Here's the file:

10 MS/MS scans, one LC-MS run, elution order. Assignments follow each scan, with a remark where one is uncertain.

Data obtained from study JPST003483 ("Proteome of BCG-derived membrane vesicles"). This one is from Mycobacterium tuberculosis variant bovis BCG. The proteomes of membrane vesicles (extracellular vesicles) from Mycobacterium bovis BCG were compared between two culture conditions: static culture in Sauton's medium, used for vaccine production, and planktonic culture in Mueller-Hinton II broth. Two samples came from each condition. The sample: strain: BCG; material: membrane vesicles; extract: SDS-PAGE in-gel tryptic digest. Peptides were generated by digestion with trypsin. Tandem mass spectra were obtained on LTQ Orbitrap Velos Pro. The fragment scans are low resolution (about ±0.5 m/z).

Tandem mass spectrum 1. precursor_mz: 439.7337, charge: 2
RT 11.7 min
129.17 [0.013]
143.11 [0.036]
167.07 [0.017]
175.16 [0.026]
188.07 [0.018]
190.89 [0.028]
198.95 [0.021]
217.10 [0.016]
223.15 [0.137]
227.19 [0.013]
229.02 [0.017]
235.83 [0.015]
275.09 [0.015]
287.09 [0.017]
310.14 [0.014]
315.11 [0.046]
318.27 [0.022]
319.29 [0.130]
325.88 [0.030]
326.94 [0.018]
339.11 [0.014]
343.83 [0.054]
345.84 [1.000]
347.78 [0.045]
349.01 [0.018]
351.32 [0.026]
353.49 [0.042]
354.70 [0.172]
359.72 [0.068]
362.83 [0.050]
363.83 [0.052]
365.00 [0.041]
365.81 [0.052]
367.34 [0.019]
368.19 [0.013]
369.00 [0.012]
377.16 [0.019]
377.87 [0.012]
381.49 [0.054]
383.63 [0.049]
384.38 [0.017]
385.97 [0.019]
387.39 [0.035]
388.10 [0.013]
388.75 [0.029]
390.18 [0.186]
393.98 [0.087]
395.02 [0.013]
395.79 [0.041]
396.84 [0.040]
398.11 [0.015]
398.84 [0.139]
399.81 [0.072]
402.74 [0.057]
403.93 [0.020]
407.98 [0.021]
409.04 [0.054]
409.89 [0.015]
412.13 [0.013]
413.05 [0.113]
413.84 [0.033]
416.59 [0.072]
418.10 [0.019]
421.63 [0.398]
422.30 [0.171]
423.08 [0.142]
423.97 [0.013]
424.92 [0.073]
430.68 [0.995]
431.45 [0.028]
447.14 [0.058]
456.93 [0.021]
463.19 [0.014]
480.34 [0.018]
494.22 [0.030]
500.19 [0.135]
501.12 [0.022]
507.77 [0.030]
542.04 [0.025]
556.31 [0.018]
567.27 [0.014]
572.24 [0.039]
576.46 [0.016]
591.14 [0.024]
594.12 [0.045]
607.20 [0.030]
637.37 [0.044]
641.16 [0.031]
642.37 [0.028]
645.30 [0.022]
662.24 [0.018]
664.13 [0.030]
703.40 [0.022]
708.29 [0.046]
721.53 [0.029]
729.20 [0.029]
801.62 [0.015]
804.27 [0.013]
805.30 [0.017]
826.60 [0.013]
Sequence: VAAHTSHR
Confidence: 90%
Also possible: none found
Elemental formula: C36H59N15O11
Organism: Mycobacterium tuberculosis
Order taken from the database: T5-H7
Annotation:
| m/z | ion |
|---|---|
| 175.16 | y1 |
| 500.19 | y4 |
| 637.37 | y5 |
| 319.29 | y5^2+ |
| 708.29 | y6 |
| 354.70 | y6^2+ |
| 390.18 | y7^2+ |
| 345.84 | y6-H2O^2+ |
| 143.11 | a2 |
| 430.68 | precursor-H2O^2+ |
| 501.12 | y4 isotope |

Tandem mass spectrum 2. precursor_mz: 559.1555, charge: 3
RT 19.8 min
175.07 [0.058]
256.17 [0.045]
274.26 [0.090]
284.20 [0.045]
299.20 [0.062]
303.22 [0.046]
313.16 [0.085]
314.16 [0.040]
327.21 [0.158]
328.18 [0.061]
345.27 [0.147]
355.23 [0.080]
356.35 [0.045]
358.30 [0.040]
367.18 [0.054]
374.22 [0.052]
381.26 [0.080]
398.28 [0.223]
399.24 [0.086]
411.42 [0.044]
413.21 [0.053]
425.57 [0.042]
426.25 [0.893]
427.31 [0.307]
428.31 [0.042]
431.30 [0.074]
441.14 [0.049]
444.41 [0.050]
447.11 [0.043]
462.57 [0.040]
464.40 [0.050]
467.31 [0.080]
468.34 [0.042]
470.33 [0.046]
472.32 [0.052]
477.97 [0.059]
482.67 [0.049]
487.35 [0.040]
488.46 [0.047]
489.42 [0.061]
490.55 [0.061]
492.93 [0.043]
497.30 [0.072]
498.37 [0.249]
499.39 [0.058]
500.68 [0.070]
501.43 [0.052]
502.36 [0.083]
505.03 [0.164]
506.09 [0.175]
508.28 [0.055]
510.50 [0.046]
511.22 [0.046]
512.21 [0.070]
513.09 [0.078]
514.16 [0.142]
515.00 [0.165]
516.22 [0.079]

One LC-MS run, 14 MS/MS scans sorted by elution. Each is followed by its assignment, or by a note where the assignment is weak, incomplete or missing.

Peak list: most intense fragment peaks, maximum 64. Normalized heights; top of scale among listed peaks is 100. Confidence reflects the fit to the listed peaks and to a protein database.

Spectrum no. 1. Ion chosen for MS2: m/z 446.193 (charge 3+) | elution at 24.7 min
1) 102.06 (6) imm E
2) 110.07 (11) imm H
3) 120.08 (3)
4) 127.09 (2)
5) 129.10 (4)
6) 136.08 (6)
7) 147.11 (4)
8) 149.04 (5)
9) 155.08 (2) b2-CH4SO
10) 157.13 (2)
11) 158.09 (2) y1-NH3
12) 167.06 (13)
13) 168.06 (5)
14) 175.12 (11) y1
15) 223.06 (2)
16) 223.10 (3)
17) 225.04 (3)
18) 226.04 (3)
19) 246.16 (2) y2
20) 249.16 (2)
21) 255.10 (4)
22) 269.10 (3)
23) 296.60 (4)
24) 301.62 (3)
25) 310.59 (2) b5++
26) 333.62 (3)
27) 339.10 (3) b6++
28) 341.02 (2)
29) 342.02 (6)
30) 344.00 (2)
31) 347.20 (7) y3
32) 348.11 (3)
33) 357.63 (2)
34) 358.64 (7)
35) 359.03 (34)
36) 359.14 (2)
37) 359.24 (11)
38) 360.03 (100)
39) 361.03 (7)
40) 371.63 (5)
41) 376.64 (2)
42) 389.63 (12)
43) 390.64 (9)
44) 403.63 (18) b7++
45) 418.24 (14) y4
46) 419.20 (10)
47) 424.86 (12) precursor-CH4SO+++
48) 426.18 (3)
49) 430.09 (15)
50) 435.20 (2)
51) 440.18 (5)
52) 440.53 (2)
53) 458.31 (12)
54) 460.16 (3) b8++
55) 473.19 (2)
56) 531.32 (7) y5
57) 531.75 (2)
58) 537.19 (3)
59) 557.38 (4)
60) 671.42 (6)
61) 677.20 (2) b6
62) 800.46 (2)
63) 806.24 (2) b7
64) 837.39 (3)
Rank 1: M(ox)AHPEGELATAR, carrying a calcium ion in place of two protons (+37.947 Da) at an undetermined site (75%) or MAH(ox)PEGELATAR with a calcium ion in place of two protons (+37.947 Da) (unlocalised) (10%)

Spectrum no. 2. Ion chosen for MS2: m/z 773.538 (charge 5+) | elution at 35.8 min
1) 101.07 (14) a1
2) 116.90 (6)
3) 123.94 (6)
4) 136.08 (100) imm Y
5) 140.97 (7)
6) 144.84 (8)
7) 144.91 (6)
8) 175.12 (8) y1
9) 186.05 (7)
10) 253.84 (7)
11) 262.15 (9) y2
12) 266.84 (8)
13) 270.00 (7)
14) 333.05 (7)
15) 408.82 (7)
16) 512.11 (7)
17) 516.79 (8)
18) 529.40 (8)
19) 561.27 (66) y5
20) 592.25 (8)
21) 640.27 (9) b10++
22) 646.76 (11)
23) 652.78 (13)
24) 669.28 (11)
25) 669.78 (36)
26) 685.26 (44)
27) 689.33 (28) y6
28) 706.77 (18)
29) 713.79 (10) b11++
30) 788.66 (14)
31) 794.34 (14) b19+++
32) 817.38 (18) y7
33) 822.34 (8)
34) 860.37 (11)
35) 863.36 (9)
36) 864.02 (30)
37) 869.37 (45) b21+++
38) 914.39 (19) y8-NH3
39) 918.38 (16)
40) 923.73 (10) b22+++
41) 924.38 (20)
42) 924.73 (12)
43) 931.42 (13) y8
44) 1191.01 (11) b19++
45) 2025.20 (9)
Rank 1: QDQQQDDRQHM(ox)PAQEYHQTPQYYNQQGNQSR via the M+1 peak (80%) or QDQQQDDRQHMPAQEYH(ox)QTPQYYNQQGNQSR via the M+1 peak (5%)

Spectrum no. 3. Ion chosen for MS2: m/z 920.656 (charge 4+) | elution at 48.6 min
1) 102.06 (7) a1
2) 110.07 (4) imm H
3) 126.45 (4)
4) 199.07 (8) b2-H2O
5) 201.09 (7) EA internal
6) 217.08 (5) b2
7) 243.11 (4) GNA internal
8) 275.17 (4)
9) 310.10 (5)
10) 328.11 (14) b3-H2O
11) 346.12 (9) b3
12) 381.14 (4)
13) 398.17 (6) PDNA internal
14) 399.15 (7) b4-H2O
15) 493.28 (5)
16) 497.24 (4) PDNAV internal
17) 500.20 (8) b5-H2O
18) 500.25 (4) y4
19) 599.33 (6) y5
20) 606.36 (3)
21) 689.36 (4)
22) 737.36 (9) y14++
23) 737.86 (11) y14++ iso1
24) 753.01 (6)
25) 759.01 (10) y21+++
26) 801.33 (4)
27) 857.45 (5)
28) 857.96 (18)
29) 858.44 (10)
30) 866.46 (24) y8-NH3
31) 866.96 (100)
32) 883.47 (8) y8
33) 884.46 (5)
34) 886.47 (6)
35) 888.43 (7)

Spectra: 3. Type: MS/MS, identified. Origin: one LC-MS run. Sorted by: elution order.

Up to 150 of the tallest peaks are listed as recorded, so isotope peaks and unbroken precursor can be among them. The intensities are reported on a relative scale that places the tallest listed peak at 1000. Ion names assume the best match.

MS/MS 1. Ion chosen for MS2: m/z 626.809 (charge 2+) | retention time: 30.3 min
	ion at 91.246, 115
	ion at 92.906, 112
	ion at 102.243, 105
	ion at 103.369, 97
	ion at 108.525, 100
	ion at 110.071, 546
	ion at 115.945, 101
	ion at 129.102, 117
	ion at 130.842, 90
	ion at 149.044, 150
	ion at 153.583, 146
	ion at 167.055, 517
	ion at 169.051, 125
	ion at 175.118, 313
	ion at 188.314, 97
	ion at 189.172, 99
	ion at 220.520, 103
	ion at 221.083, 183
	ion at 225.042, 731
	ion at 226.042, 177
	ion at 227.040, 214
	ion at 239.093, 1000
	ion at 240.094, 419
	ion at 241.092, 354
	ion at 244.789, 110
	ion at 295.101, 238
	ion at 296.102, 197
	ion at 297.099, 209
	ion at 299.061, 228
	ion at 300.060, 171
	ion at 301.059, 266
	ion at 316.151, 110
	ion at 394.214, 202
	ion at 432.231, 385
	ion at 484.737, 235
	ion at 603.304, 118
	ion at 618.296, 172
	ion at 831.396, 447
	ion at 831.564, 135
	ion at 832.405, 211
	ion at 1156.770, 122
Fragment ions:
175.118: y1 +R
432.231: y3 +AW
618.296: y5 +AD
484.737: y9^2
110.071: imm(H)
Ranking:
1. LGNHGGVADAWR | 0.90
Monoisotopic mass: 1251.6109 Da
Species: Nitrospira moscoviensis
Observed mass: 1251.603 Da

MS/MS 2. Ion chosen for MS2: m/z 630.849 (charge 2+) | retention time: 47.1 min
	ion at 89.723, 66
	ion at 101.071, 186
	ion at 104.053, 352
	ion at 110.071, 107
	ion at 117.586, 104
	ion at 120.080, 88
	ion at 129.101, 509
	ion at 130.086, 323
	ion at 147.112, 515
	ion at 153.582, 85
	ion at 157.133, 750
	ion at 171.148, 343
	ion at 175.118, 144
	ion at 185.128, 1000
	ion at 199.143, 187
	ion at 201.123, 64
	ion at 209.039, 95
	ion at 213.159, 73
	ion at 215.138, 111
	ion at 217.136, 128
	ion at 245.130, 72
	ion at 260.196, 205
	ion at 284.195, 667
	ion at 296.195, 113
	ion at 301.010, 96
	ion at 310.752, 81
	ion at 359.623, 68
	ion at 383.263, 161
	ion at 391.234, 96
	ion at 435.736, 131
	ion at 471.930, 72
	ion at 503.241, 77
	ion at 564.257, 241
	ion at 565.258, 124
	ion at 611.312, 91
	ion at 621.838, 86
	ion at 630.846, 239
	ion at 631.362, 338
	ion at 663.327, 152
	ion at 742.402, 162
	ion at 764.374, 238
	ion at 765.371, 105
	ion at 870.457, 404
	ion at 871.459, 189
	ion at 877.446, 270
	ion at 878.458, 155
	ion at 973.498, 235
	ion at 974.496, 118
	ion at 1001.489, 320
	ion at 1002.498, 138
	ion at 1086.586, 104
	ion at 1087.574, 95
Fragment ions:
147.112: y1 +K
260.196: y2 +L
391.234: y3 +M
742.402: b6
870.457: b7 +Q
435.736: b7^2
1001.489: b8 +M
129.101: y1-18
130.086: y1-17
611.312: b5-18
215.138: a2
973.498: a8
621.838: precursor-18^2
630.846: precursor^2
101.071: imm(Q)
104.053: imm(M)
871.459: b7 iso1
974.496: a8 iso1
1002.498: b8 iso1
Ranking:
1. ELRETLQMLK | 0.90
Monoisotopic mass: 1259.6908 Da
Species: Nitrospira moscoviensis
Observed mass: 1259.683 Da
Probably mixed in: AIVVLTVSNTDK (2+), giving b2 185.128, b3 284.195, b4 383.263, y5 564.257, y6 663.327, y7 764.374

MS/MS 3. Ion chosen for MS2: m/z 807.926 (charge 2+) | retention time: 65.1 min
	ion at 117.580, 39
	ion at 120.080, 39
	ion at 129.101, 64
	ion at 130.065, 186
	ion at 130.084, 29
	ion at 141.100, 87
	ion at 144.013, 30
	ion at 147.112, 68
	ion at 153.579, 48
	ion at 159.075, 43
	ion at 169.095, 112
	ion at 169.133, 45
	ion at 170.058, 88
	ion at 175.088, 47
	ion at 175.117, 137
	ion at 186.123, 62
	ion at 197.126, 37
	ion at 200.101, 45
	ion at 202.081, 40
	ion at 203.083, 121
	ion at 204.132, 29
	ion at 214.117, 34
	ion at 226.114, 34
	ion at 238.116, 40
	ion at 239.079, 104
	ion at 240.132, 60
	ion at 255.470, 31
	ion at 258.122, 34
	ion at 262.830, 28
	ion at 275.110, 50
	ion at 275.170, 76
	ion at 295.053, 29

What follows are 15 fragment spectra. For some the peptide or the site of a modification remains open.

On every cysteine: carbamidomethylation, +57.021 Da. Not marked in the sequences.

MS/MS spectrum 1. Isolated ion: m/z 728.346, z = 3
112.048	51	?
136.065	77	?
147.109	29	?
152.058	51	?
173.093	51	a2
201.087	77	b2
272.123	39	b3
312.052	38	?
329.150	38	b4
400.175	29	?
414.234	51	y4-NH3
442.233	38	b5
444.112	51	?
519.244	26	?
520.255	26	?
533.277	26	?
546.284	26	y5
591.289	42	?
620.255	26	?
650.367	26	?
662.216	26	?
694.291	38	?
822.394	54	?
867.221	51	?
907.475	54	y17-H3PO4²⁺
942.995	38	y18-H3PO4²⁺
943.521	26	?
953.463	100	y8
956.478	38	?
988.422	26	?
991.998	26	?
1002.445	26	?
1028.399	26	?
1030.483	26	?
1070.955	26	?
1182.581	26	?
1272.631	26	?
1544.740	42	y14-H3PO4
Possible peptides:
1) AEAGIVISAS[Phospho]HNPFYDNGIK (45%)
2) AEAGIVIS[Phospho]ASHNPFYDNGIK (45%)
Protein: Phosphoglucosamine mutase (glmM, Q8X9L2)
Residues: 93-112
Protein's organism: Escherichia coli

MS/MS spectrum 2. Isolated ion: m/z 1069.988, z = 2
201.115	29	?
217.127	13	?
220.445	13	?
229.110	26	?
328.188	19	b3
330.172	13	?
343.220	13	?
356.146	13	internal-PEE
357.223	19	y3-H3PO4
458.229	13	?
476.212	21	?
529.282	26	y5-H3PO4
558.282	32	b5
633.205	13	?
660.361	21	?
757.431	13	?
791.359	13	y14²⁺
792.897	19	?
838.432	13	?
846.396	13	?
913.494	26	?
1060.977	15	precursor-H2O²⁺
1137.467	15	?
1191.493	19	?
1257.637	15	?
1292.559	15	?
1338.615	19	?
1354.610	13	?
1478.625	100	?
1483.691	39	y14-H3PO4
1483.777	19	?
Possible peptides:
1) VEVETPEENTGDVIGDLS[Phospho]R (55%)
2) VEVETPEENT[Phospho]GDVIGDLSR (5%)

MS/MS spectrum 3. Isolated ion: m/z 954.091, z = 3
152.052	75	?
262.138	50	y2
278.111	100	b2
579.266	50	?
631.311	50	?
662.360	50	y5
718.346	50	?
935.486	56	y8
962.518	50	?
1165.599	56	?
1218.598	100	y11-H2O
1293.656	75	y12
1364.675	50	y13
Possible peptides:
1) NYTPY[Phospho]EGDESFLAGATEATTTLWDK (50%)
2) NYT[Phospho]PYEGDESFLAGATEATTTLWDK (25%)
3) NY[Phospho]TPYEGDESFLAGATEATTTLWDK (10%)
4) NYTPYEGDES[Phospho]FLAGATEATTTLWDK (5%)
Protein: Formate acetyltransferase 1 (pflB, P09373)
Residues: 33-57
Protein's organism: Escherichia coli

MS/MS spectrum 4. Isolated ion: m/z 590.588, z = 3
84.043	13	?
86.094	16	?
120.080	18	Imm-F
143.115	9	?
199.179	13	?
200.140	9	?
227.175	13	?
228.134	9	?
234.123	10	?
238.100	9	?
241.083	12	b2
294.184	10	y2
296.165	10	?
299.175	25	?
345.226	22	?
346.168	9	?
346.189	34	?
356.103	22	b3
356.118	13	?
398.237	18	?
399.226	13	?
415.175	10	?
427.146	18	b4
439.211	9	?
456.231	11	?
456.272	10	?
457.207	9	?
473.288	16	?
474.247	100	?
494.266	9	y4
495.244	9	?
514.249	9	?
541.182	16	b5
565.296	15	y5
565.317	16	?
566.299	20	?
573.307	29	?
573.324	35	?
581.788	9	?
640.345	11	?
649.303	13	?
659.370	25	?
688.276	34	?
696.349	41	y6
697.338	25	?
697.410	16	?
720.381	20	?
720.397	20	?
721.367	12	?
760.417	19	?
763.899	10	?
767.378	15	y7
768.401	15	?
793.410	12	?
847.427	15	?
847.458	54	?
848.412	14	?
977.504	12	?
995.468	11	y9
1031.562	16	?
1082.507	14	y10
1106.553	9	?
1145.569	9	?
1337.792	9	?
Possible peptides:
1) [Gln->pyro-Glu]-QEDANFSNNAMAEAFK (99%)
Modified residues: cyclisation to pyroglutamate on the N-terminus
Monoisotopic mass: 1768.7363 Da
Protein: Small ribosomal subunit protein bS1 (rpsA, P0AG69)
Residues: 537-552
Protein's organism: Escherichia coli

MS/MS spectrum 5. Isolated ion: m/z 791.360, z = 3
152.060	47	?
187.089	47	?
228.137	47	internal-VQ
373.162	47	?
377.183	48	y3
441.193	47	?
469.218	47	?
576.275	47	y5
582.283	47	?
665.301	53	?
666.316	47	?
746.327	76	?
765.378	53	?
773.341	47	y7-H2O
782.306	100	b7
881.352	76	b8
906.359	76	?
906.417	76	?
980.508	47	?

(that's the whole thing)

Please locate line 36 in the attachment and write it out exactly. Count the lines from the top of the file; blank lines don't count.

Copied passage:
365.00 [0.041]